He remains steadfastly upbeat about life in a wheelchair, but everyday encounters, such as an elderly lady giving up space for him on the bus, can hit hard. “That was the first time that I had to publicly acknowledge my vulnerability,” he says. “I never looked in the mirror in hospital. And even when I was outside, everything looks the same to me and I forget that I look different. So, as soon as I got on the bus and people moved for me, I really had to face up to the realisation that, ‘Shit, I’m vulnerable now’. That was tough.”
Spending even a little time with him is enough to get a glimpse into his new reality. The muscle around his backside has wasted away, so he carries an inflatable seat cushion for when he transfers into a regular chair. He has gone up a shoe size (from 12 to 13 thanks to water retention). Hoisting his leg up to show me the sole of his foot, he laughs that he will never wear out a pair of shoes again.
He must manage his diet meticulously because his body won’t break down food in his intestines as it used to. His ability to burn calories through exercise is restricted by only having roughly a third of his muscle mass available.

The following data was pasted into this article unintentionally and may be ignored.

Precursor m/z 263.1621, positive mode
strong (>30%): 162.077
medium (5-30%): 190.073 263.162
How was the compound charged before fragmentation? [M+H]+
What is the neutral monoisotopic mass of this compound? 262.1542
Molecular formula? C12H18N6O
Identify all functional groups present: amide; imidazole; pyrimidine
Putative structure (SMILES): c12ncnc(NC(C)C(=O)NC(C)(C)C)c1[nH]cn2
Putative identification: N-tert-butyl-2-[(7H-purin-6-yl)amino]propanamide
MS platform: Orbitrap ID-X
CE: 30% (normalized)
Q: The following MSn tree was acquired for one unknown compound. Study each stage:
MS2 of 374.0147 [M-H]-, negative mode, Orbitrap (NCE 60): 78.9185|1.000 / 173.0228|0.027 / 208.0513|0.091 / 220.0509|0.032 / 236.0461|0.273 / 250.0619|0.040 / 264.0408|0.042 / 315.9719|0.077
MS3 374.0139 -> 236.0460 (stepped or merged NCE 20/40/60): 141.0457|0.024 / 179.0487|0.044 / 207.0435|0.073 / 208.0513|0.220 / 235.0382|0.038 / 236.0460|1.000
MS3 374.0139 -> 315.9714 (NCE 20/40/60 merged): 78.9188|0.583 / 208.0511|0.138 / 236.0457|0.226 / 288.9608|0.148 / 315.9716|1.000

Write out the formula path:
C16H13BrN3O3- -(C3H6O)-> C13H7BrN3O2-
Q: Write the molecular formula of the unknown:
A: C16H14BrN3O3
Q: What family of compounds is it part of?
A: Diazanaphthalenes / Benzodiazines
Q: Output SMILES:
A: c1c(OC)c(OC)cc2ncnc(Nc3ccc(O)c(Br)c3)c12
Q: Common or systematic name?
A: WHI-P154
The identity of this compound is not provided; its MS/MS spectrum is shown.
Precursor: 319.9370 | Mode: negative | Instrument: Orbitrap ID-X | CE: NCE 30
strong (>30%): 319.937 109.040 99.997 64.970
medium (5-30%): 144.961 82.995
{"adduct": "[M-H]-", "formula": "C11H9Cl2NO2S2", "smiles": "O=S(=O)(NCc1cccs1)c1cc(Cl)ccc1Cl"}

Everything takes longer to do – getting dressed, getting washed, getting in and out of the car (he drives a hand-controlled Audi). And despite his indefatigable attitude, there is no amount of positive thinking that will overcome a doorway that’s too narrow, as he found last Christmas in an Airbnb with Jeannie’s family.
“The door to the loo was about 5mm too narrow for my wheelchair,” he says. “So, I can see the toilet and the reality is I’m going to have to undo my fly and catheterise myself – a medical procedure – in the kitchen while everyone else is trying not to look, and then give the bag to Jeannie to take to the toilet. Part of going through these traumas is having to handle those situations with a light heart.”